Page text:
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Prescription Drug Coverage

How do I get prescription drug coverage through Keystone First VIP Choice (HMO SNP)?

While you are a member of our plan, you must use your plan membership card as well as your Medical Assistance (state Medicaid) card to get prescriptions at our network pharmacies. This helps to make sure you have proper drug coverage and limited, if any, cost-sharing responsibility.

What to do if you don't have your membership card at the pharmacy:

  • If you don't have your plan membership card with you when you fill your prescription, ask the pharmacy to call the plan to get the information.
  • If the pharmacy is not able to get your card information, you may have to pay the full cost of the prescription when you pick it up. (You can then ask us to reimburse you for our share.)

How much will I have to pay for prescriptions?

The amount you pay for prescription drugs may depend on which pharmacy you use. Keystone First VIP Choice has a network of pharmacies. In most cases, your prescriptions are covered only if they are filled at 1 of our network pharmacies.

Need help paying for your drugs? You may qualify for help with a low-income subsidy.

What are "network pharmacies"?

A network pharmacy is a pharmacy that has agreed to fill covered prescriptions for our plan members. It is important to use a network pharmacy because, with few exceptions, you must get your prescriptions filled there if you want our plan to cover the cost. Find a pharmacy in our network to fill your prescriptions.

How do I use the formulary to see if my drugs are covered?

The plan has a list of covered drugs (formulary). We call it the "drug list" for short. In addition to the drugs covered by Part D, some prescription drugs are covered for you under your Medicaid benefits. The drug list tells you how to find out which drugs are covered under Medicaid. It tells you if there are any rules that restrict coverage for your drugs.

The plan will generally cover your drugs as long as you follow these basic rules:

Remember, your drug must be used for a medically accepted indication.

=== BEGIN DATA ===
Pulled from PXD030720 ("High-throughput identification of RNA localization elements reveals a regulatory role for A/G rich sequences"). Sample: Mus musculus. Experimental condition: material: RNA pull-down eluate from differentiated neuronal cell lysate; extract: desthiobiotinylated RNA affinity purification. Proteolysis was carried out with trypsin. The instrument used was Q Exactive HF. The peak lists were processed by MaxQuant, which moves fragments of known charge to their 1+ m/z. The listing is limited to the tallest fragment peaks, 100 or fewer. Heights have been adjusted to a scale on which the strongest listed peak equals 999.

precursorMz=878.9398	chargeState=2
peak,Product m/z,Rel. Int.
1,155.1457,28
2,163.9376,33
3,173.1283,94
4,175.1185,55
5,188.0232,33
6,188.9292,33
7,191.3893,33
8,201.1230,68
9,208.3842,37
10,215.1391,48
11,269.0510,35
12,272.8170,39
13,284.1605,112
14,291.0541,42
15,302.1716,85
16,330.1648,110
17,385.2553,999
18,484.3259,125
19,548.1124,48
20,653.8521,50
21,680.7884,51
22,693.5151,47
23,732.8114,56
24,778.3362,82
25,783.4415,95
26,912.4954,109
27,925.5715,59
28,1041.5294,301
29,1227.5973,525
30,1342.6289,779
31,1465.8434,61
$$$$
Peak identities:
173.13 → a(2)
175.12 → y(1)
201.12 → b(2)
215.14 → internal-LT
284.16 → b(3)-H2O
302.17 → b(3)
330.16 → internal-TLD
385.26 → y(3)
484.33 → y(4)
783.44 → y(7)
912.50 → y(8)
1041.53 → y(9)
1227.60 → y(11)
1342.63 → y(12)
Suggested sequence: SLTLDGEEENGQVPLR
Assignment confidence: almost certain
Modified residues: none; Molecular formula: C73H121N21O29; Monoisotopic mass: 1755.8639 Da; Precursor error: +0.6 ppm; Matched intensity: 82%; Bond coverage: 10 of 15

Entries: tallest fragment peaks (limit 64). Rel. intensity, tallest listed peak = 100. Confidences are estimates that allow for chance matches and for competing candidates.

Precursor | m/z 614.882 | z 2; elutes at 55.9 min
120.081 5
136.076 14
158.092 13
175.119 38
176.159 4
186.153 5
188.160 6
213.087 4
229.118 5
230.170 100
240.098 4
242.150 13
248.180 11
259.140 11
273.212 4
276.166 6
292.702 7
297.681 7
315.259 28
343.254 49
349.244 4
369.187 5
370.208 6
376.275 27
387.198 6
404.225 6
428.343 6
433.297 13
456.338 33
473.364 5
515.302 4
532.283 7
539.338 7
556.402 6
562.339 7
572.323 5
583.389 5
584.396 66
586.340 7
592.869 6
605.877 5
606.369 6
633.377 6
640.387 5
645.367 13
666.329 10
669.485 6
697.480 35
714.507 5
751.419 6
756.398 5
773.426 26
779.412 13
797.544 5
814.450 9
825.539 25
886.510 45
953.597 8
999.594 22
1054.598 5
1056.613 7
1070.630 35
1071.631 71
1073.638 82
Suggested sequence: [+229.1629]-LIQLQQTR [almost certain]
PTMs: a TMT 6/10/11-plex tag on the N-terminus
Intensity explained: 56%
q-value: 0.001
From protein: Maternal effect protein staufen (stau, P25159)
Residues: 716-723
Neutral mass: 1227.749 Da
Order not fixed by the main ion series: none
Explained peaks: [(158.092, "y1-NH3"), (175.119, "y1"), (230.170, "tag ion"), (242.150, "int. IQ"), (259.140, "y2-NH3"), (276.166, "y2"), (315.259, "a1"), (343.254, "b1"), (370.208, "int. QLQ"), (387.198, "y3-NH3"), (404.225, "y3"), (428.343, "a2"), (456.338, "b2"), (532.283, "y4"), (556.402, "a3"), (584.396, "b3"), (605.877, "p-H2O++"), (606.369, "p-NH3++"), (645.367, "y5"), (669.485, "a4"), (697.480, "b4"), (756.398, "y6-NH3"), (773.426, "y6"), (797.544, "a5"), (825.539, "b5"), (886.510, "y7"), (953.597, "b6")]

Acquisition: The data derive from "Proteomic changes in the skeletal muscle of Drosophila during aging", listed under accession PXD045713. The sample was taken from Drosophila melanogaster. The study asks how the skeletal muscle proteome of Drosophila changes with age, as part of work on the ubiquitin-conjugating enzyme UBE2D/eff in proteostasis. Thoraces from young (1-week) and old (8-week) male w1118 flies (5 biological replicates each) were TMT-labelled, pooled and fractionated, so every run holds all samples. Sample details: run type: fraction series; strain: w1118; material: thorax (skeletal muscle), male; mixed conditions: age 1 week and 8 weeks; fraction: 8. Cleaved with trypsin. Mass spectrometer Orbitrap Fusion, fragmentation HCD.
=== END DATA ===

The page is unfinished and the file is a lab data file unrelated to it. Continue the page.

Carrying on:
What is a "medically accepted indication"?

  • A "medically accepted indication" is a use of the drug that is one of the following:
    • Approved by the Food and Drug Administration (FDA). This means that the FDA has approved the drug for the diagnosis or condition for which it is being prescribed.
    • Supported by certain reference books. These reference books are the American Hospital Formulary Service Drug Information (AHFS-DI) and the DRUGDEX® Information System. Exceptions may be possible when used as part of an anti-cancer chemotherapeutic regimen.

Are there any restrictions on the drugs I can get?

Our plan uses different types of restrictions to help our members use drugs in the most effective ways. If there is a restriction on the drug you want to take, you should contact Member Services to learn what you or your provider would need to do to get coverage for the drug. If you want us to waive the restriction for you, you will need to use the formal appeals process and ask us to make an exception. We may or may not agree to waive the restriction for you. For more information, see the prescription drug frequently asked questions (FAQ).

Types of restrictions we use for certain drugs:

  • Restricting brand name drugs when a generic version is available. A generic drug works the same way as a brand name drug and usually costs less. In most cases, our network pharmacies will try to use a generic version of a brand name drug if available. We usually will not cover the brand name drug when a generic version is available. However, if your provider has told us the medical reason that the generic drug will not work for you, then we will cover the brand name drug. (Your share of the cost may be greater for the brand name drug than for the generic drug.)
  • Getting plan approval in advance. For certain drugs, you or your provider need to get approval from the plan before we will agree to cover the drug for you. This is called "prior authorization." Sometimes the requirement for getting approval in advance helps guide appropriate use of certain drugs. If you do not get this approval, your drug might not be covered by the plan.
  • Trying a different drug first. This requirement encourages you to try drugs that are less costly but just as effective before the plan covers another drug. For example, if Drug A and Drug B treat the same medical condition, the plan may require you to try Drug A first. If Drug A does not work for you, the plan will then cover Drug B. This requirement to try a different drug first is called "step therapy."
  • Quantity limits. For certain drugs, we limit the amount of the drug that you can have. The plan might limit how many refills you can get, or how much of a drug you can get each time you fill your prescription. For example, if it is normally considered safe to take only 1 pill per day for a certain drug, we may limit coverage for your prescription to no more than one pill per day.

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